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How do you find the pace and rhythm when you start a completely new life? We have been on the farm for three weeks now, and we are “living this question,” as Henning likes to say.

We are Sean and Emma, a young couple who have left previous lives in science, carpentry, teaching, and outdoor adventuring to live and work on S&S Homestead Farm and learn everything we can from Henning and Elizabeth about what it takes to run the farm. We came here in search of a lifestyle that would allow us to pursue all our passions at once: creating and eating nourishing food, healing the planet, teaching and learning from others in community, and connecting with nature. It turns out that the intersection of all these interests is farming. And specifically, farming in a way that heals rather than destroys ecosystems. 

S&S Homestead Farm follows biodynamic practices to create a fully integrated farm organism that teems with life and promotes the function of natural processes. To introduce ourselves to the concepts of biodynamics, we read Biodynamic Gardening for Health and Taste by Hilary Wright. This book provides an overview of biodynamics in the context of a backyard garden, although the information can easily be scaled up to the scope of gardening here.

Wright describes the history of biodynamics, starting with the beginning of the movement as a response to declining soil and animal fertility in the early 20th century. Farmers recognized this trend as a major problem, and, in 1924, a group of German farmers turned to Rudolph Steiner to help determine a new approach. Although not technically a farmer himself, Steiner had exposure throughout his life to traditional agricultural methods in Europe. Combining that experience with his holistic worldview, he developed suggestions for agricultural practices that harnessed the energies of the cosmos (i.e. the sun, moon, planets, and stars beyond) as well as the healing capacities of many common plants, such as nettle and camomile. The goal of his approach was to strike a balance between traditional and scientific knowledge, avoiding past superstitions as well as dogmatic belief in science in favor of rational observation and a belief that spirit permeates all things.

Although this approach revived an ancient worldview, it strongly contrasted with the materialistic, analytical worldview that had swept the western world. This reductionist perspective was first promoted by thinkers like Descartes and Newton and later accelerated by the rise of the Industrial Revolution. Mainstream agricultural practices were already thoroughly integrated with industrial thinking towards maximizing yield and profit at all costs, preventing biodynamics from reaching widespread acceptance. Throughout the past century, a small number of farmers have responded to the shortcomings of conventional agriculture by turning towards the distinct worldview fundamental to biodynamics, keeping this traditional knowledge alive for future generations.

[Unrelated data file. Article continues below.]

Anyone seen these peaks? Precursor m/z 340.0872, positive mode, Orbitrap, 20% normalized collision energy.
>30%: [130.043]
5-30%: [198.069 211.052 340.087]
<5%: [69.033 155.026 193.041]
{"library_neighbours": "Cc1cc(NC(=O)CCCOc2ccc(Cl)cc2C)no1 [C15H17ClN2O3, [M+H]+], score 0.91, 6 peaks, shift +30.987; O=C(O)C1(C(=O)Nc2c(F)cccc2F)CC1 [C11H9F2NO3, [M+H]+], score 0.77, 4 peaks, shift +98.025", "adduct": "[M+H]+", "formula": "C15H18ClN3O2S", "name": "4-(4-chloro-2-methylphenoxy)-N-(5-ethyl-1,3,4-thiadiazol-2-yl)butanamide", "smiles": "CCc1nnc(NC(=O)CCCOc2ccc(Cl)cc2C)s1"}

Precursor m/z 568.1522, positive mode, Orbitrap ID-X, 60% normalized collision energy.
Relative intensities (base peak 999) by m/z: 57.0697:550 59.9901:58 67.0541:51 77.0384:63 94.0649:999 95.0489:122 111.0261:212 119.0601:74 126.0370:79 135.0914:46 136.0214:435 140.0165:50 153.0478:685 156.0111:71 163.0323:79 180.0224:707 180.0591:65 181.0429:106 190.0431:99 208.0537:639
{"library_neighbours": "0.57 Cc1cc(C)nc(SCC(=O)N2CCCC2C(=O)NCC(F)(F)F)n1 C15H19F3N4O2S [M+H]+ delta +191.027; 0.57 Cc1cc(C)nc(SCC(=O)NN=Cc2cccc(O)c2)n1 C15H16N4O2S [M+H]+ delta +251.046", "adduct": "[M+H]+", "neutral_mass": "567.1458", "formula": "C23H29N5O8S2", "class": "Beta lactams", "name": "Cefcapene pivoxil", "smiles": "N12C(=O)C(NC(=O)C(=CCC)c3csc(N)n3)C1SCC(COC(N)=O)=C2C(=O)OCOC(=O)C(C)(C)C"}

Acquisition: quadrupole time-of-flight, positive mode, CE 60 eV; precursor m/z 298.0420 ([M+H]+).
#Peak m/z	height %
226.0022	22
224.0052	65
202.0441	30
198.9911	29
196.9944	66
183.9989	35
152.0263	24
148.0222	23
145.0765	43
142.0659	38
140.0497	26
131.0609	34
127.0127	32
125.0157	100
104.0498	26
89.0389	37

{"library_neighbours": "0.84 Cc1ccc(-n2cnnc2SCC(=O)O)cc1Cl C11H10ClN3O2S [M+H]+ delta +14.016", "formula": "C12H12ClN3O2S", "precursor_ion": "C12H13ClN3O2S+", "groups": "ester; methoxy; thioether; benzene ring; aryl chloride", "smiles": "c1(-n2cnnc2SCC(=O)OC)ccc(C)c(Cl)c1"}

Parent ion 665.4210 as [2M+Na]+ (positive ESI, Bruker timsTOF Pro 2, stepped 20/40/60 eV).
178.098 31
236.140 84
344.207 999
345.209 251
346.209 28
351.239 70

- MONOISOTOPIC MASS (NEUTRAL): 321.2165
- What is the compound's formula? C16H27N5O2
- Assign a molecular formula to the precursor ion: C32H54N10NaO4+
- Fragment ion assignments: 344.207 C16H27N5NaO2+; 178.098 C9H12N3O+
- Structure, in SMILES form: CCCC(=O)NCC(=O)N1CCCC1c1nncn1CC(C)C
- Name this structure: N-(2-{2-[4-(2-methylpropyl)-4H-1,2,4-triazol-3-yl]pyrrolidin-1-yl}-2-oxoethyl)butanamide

The principles of biodynamics include a foundation in the rhythms of nature and the cosmos, methods for promoting fertility, and particular strategies for dealing with pests and disease. Wright explores these aspects and gives examples of how each can be applied in a backyard garden.

Unlike the demands of conventional agriculture for unrelenting progress and speed, the biodynamic focus on natural rhythms and patterns grounds the work of gardening in the pace of the world within which it operates. The most apparent natural cycles are diurnal, monthly, and annual, but many more exist due to fluctuations in the planets and stars and their relative positions. Wright describes the expansion and contraction associated with these cycles as exhalation and inhalation. For example, when the sun rises each morning, the earth exhales and expands as sap rises into leaves and photosynthesis begins; when the sun sets, the earth inhales and contracts as sap falls into the roots and life withdraws. This same pattern occurs on an annual basis, following the change of the seasons. 

The cycles associated with the moon, planets, and stars bring even more nuance to the practice of biodynamics. As these celestial bodies transit through the sky, their energies have different impacts on the growth of plants. Each zodiac sign that the sun processes through is associated with a different element (earth, water, air, and fire/warmth) and thus a different phase of plant development (roots, leaves, flowers, fruits). For instance, Scorpio is a water sign and promotes the growth of plant leaves. Through this framework, Maria Thun, a German biodynamist, developed recommendations for when to seed, tend to, and harvest various plants so that they receive the most favorable impact from cosmic energy. Combining the information from the zodiac with that from the positions and relative movement of the moon and planets allows the creation of biodynamic planting calendars. These calendars are prepared for different time zones and hemispheres of the planet to calculate which days are best for various activities in the garden.

Within the framework and pace determined by the natural cycles of earth and the cosmos, biodynamics offers specific methods for increasing garden fertility using herbal tonics and compost. The herbal tonics, often called biodynamic preparations or “preps,” infuse the fertility and the medicinal value of particular herbs, minerals, and cow manure with concentrated cosmic energies. Two of the preps are prepared by burial within a cow horn, a medium with the capacity to further concentrate life force into the material. Before use, these horn preps must be dynamized by stirring a small amount extensively in water. The vortex of water formed by the stirring process maximizes the exposure of the prep to air and thus to cosmic forces. The horn preps are applied directly to plants, either on the soil or on the leaves and flowers. The rest of the preps are made from different medicinal herbs and applied to the compost pile to infuse fertility and cosmic forces into the material that will eventually be spread on the soil. The compost preps are each associated with a different planet, bringing the forces linked with that planet into the garden.